The essence of innovation and the foundation of many start-ups are to imitate and adapt from existing concepts. New ideas are mostly incremental improvements of past ideas, just as we as a biological species have evolved improvements over centuries. We at Twoodo are trying to make team collaboration tools a little bit better, for example.
Europe, are you ready?
TNW Conference is back for its 12th year. Reserve your 2-for-1 ticket voucher now.
One thing that never gets old in business is knowing your customer – and that’s because of how often we get it wrong. Too often we rely on our narrow worldview to inform us of who we think would use our product or service.
Data-gathering from scratch is a daunting prospect. The good news is that with a little research, you’ll find that a lot of this data has been gathered for you.
You just need to know where to look. Often times it’s not very far from your competitors.
1. Borrow their Twitter followers
Unless you’ve entered a “blue ocean market,” it’s likely that there are at least 10 other more successful companies doing what you are trying to do right now.
But that’s OK! That means there are ten companies with curated lists of people interested in your kind of service.
This is where the hijacking of open social platforms come in. Twitter is a famous example. Just click on the “followers” list of your competitor’s company and you have a list of Twitter handles worth getting to know.
If you just want to get a list of the top influencers of an account, use this tool to generate the data. If you want more comprehensive data on your competitors’ followers you can use this tool. It is important to make connections with influencers early on so they can be evangelists for your brand.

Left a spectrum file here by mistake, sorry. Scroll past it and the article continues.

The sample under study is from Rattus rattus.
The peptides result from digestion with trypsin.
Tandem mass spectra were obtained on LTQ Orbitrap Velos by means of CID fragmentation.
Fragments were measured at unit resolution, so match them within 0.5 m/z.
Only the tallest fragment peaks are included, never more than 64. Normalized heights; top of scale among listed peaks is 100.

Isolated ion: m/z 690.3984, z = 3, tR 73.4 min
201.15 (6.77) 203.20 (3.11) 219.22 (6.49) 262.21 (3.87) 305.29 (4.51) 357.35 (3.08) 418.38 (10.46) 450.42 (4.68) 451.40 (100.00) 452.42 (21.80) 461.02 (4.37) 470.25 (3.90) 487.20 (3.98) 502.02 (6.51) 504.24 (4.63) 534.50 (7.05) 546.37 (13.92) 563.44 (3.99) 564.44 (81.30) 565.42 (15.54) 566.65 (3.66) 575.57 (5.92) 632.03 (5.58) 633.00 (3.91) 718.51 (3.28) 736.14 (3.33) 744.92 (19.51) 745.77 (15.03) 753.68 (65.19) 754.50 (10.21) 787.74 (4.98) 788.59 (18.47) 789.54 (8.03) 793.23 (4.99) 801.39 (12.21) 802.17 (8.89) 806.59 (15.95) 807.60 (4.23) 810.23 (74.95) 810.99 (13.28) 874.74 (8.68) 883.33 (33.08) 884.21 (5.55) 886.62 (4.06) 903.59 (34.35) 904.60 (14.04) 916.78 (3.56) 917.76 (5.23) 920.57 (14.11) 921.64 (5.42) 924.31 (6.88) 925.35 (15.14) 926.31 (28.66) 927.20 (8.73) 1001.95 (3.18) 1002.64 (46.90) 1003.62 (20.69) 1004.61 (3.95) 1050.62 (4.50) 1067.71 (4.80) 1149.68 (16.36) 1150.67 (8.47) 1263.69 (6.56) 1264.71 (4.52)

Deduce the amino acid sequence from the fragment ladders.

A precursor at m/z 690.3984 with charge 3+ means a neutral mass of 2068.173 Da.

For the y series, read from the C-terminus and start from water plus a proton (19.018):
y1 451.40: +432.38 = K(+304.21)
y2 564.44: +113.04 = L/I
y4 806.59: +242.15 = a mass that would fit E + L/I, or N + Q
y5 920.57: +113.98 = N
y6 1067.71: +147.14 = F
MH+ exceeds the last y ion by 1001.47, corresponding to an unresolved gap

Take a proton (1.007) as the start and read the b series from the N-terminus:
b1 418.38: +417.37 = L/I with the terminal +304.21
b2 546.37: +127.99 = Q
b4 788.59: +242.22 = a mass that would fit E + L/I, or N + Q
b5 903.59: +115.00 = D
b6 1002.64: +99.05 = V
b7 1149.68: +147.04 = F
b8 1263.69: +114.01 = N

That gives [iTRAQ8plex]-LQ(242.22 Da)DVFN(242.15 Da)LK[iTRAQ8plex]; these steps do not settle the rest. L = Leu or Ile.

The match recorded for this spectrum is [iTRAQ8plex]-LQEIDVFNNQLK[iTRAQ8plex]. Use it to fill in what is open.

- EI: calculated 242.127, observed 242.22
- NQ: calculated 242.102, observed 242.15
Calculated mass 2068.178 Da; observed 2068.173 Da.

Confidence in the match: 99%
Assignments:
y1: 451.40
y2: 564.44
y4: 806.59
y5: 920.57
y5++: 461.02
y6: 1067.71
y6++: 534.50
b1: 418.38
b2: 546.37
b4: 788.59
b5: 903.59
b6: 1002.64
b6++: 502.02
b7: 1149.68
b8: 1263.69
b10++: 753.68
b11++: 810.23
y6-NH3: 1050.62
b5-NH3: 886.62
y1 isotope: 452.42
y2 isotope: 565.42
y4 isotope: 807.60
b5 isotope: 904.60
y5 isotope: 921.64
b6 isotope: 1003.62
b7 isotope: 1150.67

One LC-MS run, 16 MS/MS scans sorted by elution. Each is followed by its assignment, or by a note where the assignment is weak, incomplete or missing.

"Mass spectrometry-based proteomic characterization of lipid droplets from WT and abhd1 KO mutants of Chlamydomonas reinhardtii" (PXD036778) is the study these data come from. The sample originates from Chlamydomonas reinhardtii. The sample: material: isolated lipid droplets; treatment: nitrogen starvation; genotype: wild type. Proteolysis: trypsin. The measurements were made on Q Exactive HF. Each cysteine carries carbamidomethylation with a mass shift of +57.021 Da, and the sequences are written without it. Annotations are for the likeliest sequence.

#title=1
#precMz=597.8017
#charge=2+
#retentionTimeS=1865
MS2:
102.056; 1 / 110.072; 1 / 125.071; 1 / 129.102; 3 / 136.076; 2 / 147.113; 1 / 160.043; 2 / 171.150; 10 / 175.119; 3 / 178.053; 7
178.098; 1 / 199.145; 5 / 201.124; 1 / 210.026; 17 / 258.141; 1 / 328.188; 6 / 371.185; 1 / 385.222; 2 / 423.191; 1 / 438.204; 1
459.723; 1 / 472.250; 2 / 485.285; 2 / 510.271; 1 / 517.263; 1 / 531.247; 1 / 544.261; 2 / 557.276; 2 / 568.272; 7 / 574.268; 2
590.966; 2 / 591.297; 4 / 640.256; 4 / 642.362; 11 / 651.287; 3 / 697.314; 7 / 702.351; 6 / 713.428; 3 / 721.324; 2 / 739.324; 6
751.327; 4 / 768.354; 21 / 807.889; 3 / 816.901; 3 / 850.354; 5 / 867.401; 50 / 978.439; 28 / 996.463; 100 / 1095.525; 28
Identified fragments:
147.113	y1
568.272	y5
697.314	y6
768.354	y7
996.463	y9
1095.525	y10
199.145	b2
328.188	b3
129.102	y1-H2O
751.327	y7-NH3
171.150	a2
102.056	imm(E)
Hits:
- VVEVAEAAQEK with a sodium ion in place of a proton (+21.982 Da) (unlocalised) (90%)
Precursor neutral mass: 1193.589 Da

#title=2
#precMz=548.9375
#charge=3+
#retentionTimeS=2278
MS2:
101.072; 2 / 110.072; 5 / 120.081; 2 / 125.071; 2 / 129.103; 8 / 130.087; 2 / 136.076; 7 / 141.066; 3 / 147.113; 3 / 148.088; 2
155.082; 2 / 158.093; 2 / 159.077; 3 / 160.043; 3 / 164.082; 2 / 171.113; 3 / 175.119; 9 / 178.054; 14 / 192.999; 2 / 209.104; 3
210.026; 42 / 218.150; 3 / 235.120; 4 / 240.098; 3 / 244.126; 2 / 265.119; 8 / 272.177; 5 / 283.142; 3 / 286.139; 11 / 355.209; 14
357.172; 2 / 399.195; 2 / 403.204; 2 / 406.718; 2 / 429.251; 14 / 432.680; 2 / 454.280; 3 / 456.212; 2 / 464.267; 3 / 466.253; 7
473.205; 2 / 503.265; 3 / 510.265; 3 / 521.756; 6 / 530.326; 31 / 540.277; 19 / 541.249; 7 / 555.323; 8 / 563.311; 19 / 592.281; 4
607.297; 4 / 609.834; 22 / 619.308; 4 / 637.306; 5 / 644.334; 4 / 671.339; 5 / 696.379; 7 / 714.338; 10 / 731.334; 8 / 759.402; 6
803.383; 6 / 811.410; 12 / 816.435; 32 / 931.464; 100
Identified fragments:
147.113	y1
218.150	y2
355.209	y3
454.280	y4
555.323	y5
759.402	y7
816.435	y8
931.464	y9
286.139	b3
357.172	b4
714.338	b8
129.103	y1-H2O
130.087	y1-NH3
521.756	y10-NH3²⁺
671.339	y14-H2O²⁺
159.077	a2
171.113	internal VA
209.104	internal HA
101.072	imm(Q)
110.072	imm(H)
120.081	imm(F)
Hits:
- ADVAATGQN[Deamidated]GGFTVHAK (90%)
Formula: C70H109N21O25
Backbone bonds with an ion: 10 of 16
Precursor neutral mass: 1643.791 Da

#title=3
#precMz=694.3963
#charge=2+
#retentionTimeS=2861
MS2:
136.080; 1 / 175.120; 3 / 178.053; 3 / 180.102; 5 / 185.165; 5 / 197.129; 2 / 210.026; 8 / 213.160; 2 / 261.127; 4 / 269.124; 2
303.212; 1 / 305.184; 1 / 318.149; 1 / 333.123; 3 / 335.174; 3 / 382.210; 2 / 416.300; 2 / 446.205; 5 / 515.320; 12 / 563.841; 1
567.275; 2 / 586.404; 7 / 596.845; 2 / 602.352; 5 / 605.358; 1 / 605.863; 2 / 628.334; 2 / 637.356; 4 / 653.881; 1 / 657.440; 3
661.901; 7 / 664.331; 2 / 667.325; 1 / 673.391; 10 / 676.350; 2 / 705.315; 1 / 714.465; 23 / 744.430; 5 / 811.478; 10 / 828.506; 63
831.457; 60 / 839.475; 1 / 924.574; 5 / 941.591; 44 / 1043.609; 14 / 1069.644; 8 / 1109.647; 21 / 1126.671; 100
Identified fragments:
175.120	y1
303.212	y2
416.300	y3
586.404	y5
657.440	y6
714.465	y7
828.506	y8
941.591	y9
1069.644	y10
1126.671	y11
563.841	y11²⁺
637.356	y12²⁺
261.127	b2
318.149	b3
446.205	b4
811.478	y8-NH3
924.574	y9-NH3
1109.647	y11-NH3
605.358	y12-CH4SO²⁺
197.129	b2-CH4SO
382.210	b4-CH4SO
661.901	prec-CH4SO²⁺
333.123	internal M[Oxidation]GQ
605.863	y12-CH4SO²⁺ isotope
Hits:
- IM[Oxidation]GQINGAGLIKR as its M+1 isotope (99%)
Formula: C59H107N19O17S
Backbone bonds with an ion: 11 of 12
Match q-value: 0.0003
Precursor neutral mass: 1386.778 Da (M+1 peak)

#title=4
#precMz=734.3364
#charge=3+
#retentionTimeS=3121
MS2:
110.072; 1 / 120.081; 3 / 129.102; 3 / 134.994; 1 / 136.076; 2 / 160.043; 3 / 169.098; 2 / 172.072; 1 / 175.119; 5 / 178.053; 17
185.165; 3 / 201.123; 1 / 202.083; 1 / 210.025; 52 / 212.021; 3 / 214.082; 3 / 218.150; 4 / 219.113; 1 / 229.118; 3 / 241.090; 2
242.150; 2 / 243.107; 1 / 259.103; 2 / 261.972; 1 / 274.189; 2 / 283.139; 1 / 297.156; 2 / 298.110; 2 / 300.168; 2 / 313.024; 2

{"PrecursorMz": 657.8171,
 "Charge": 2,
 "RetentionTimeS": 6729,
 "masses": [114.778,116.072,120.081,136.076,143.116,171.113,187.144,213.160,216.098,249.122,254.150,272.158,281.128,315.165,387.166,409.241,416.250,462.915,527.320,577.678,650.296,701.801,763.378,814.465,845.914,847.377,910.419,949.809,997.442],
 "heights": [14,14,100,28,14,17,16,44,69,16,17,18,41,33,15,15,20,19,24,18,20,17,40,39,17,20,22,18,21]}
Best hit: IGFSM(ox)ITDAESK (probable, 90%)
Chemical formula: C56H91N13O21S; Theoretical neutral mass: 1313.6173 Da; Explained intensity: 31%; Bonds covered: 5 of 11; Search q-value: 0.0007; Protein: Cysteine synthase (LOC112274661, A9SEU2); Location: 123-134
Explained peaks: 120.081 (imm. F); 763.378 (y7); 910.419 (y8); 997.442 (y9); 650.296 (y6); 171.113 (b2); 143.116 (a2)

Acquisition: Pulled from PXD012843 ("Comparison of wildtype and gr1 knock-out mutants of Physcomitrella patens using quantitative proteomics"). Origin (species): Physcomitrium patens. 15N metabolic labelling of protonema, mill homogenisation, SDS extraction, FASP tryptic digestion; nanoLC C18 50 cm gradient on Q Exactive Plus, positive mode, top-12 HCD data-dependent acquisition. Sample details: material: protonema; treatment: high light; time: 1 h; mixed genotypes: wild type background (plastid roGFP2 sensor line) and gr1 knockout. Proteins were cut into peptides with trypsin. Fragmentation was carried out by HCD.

Similarly, on Google+ you can go to a page and click to see who the followers of a brand are. It’s pretty easy to link up with them, and once you are, G+ allows you to send email notifications to them of your updates or shared news.
I’m not suggesting you should contact them to spam them or tell them your service is better. But starting a conversation and finding out why they love or are frustrated by your competitors is a great way to find vital information. You’d be surprised at how many people are willing to share their experiences.
Here’s a cool article on how to growth hack Google Plus if you want to harness its full growing potential!
2. Spy on their feature requests
Want to make sure that your new app doesn’t fall into the same traps as your competitors once did? Check out their “feature request” lists and past FAQs to get an idea of what users/customers are finding challenging.
Do this by simply going to your preferred search engine and typing “COMPANY feature request.”
You can create an improved business by avoiding the mistakes made by your competitor in the past, and also try to get ahead by offering features that users are requesting (but have not been developed yet). Totally legit and totally serving the user.
3. Win over their haters
It’s as simple as typing “I hate XXX” into Topsy and seeing who hates the company and why. This is also a good way of discovering features people hate/love/want and incorporating the info into your business.
4. Take advantage of their inability to be everywhere
This won’t pose much of a challenge in North America, where English and Spanish covers pretty much the whole population. However, step outside of that bubble into Europe, Africa and Asia and you’ll find that an almost-copycat service done in a local language is niche enough to make you a sweet business.
Here’s an early example:
Tuenti launched in Spain as the Spanish social network when Facebook was only just allowing 13-year-old school kids on in the USA.
Spain has a population of (give or take) 50 million – more than enough people for the founders to enjoy a good income. This proves that, if nothing else, you can use language as your niche.
5. …and their inability to do everything
Mergers and acquisitions anyone? This is another area where your research on the FAQs and feature requests is useful.